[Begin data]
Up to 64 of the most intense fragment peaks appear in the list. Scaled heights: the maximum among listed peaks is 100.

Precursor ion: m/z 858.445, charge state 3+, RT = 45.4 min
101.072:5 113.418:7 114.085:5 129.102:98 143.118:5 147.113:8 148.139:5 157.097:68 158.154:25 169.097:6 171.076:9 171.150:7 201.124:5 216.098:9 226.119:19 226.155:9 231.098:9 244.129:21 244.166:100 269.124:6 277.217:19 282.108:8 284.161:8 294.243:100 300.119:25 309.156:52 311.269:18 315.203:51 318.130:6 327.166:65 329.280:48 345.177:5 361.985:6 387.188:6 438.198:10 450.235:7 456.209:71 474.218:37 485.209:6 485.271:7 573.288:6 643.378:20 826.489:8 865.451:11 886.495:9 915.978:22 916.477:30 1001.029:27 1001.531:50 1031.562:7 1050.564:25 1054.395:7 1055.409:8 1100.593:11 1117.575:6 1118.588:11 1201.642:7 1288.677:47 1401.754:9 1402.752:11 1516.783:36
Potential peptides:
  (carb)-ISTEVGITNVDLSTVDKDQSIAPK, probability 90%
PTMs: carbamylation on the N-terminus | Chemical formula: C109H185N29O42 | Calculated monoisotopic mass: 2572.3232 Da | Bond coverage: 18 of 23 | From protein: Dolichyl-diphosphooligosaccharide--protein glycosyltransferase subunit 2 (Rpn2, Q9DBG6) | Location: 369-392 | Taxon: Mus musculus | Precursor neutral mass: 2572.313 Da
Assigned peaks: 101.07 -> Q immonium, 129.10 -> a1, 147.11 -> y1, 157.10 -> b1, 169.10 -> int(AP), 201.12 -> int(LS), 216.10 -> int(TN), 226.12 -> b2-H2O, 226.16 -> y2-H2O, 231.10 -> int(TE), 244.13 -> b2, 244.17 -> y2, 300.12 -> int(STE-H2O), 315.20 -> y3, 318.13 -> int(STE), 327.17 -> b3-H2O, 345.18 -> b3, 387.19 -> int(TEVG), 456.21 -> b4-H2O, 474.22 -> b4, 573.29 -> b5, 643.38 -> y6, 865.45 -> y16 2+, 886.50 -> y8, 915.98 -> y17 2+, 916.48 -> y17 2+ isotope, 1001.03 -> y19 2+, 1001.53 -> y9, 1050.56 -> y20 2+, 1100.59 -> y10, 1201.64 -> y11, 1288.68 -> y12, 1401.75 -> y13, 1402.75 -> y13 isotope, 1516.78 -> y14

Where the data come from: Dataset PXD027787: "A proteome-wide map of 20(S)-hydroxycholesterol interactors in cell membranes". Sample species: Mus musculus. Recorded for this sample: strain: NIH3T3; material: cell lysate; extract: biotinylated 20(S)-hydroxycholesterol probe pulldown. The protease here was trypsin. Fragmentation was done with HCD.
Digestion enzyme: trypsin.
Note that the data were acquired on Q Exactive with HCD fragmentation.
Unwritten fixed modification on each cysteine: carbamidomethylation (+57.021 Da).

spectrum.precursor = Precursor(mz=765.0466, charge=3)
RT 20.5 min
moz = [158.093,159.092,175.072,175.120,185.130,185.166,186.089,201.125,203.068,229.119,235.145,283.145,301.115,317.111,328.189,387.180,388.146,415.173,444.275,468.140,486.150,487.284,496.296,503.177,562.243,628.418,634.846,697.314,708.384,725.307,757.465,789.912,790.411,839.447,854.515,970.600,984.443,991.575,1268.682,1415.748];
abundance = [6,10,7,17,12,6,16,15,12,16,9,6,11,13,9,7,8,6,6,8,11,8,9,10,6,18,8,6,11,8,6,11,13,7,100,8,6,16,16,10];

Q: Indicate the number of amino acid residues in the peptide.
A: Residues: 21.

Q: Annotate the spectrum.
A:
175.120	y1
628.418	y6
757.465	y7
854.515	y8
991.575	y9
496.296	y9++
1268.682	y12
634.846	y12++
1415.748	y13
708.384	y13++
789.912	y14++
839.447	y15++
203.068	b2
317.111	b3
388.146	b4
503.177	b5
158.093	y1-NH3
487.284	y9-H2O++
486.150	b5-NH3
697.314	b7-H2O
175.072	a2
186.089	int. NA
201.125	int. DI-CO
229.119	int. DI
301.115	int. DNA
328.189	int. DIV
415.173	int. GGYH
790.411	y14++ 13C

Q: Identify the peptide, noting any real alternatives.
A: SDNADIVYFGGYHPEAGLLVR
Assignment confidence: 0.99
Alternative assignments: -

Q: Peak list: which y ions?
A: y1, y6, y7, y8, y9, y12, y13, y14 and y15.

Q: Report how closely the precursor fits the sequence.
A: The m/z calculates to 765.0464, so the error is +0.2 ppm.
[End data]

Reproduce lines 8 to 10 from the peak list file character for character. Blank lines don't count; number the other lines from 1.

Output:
Where the data come from: Dataset PXD027787: "A proteome-wide map of 20(S)-hydroxycholesterol interactors in cell membranes". Sample species: Mus musculus. Recorded for this sample: strain: NIH3T3; material: cell lysate; extract: biotinylated 20(S)-hydroxycholesterol probe pulldown. The protease here was trypsin. Fragmentation was done with HCD.
Digestion enzyme: trypsin.
Note that the data were acquired on Q Exactive with HCD fragmentation.